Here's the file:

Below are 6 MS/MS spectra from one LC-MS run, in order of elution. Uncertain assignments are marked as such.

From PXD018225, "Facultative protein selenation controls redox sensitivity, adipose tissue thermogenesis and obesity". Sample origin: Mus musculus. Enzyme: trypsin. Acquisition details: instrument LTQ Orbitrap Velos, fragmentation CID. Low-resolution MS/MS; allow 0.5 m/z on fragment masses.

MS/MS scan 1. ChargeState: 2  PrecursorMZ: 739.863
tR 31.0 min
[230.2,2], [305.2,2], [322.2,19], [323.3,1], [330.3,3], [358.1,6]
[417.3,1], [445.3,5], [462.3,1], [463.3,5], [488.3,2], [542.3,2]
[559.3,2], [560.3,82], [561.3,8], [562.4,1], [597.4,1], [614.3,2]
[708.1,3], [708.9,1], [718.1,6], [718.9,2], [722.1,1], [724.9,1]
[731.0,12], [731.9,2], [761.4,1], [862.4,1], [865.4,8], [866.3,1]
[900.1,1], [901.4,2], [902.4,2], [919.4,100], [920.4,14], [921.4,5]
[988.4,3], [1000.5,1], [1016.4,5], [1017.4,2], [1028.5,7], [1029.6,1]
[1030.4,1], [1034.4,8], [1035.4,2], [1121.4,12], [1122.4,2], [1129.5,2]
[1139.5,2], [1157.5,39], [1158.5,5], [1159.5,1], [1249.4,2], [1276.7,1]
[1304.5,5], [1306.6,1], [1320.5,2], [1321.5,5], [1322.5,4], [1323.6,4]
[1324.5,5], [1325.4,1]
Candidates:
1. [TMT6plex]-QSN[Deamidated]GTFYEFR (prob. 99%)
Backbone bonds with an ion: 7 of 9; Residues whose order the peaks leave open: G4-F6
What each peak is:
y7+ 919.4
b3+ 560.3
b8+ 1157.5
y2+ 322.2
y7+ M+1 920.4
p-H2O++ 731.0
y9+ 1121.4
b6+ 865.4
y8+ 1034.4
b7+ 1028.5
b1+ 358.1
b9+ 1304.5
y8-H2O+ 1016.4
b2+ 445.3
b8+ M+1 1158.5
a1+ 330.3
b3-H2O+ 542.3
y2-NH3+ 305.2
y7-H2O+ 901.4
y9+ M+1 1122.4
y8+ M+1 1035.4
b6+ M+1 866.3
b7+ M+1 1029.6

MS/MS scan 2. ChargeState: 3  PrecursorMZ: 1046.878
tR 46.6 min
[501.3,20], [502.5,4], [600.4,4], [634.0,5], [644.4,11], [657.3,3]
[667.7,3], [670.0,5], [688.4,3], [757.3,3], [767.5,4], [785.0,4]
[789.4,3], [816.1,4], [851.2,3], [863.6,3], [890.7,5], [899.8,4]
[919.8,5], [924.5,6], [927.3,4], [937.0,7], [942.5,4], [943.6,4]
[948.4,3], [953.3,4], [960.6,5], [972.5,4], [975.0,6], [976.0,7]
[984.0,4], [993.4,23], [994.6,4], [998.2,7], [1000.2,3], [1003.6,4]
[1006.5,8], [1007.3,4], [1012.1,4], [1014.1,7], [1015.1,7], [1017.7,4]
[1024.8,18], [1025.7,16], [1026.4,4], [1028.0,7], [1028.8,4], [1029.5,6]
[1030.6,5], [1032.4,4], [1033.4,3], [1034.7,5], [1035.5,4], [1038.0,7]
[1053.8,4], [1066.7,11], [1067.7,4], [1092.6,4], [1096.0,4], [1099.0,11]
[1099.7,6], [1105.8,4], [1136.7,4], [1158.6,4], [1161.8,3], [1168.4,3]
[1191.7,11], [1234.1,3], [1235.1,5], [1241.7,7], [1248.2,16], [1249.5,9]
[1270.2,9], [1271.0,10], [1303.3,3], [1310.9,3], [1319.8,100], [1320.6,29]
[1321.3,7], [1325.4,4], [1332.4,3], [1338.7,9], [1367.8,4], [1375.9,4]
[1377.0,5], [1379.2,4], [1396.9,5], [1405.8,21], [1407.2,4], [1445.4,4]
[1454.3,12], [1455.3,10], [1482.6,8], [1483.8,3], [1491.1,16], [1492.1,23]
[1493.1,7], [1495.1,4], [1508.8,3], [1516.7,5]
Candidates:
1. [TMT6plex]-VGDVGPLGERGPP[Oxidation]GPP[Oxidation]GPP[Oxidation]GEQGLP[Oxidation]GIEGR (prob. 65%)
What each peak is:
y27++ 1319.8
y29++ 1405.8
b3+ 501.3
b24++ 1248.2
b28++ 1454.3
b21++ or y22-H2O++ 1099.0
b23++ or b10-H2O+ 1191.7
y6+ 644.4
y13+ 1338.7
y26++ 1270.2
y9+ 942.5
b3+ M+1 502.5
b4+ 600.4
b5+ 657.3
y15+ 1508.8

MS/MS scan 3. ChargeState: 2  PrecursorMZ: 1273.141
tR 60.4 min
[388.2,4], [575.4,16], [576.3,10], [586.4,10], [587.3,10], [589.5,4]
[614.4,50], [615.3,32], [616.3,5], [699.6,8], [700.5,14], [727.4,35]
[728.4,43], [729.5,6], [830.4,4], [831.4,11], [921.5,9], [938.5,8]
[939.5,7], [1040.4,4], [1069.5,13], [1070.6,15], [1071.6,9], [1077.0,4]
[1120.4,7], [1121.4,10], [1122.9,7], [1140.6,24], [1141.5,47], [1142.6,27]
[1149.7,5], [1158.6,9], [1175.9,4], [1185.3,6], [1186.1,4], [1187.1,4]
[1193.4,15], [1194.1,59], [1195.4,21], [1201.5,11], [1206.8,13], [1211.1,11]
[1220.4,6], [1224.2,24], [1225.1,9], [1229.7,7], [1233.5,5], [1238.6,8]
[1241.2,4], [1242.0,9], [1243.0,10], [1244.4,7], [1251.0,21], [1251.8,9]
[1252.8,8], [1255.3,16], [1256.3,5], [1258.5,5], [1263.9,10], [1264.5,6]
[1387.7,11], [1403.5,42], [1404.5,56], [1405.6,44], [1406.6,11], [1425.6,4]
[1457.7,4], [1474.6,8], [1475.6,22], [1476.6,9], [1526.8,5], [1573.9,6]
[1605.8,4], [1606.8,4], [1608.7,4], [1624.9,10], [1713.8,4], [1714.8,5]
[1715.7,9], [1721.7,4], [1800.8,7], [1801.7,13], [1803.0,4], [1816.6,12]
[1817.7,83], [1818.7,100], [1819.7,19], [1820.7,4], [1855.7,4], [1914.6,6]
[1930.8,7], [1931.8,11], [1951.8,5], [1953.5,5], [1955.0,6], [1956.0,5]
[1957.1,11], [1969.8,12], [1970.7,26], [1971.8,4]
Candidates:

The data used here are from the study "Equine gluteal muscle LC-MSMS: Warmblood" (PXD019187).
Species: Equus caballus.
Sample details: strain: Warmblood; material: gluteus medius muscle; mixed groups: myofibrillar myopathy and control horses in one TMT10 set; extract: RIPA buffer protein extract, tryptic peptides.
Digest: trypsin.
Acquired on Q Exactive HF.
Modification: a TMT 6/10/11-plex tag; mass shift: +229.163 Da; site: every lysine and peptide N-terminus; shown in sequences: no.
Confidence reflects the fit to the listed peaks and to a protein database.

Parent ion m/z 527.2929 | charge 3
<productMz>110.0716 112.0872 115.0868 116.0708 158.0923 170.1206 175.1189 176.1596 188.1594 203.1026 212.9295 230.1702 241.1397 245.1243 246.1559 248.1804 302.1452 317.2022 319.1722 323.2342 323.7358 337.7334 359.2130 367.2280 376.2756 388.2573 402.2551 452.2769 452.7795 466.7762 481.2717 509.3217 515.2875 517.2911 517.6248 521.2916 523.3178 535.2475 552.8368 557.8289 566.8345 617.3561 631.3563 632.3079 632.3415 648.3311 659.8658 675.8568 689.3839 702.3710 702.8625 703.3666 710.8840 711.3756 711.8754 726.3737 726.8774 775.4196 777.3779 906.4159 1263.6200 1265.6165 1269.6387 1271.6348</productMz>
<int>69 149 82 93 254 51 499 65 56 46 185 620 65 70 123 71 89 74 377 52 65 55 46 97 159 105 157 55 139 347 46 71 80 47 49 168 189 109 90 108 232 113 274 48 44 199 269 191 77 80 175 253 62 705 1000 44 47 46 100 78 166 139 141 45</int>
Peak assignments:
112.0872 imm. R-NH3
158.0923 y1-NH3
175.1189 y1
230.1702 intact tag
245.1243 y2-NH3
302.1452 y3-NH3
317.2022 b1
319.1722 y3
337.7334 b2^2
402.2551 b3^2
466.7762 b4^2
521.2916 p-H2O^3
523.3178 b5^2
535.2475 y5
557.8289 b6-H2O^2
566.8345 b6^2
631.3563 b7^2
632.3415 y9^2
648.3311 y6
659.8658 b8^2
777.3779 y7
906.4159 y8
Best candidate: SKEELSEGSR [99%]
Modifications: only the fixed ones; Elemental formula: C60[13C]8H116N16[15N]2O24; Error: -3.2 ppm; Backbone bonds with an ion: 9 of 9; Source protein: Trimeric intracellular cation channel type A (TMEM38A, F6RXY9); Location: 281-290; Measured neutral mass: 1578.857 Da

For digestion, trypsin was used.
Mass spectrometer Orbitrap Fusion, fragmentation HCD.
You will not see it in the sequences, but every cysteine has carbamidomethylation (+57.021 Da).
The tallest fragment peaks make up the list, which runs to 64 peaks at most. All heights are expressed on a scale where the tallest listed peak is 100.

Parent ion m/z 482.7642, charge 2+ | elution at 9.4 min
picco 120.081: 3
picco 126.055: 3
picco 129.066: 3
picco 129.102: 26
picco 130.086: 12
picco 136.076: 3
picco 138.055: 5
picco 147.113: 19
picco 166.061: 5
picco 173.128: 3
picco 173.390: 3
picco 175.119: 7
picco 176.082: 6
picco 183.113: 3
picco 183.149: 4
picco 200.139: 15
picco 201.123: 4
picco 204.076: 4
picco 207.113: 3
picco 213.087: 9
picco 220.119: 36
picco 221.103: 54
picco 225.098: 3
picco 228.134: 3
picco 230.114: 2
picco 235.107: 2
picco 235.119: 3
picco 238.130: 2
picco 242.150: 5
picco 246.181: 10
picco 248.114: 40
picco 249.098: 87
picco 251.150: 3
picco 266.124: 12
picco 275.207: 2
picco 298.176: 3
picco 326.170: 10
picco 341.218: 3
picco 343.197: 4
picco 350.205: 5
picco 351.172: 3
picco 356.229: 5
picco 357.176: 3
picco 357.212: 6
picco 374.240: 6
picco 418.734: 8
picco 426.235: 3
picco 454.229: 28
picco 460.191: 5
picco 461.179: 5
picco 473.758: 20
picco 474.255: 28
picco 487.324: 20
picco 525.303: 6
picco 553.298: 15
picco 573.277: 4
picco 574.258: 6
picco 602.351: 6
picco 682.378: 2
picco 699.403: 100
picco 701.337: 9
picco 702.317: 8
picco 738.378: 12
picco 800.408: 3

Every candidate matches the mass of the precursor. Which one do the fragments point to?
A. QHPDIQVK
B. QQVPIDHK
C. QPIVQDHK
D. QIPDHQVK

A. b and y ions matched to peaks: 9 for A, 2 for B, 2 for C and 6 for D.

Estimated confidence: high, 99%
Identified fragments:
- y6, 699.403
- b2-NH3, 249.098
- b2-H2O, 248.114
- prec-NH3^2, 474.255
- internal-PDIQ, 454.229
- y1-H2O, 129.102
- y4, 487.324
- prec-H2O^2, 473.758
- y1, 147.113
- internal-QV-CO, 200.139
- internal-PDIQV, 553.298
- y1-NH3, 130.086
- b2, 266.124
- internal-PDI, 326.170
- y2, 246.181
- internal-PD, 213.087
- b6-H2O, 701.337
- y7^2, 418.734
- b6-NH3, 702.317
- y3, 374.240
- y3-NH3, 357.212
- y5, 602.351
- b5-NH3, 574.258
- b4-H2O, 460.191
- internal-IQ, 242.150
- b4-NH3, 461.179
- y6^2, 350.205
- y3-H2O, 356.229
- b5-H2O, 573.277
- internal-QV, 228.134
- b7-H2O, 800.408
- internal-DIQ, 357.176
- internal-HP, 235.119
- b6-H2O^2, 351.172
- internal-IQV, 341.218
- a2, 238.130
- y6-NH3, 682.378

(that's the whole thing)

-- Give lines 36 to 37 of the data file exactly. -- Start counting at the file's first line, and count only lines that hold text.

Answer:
b3-H2O+ 542.3
y2-NH3+ 305.2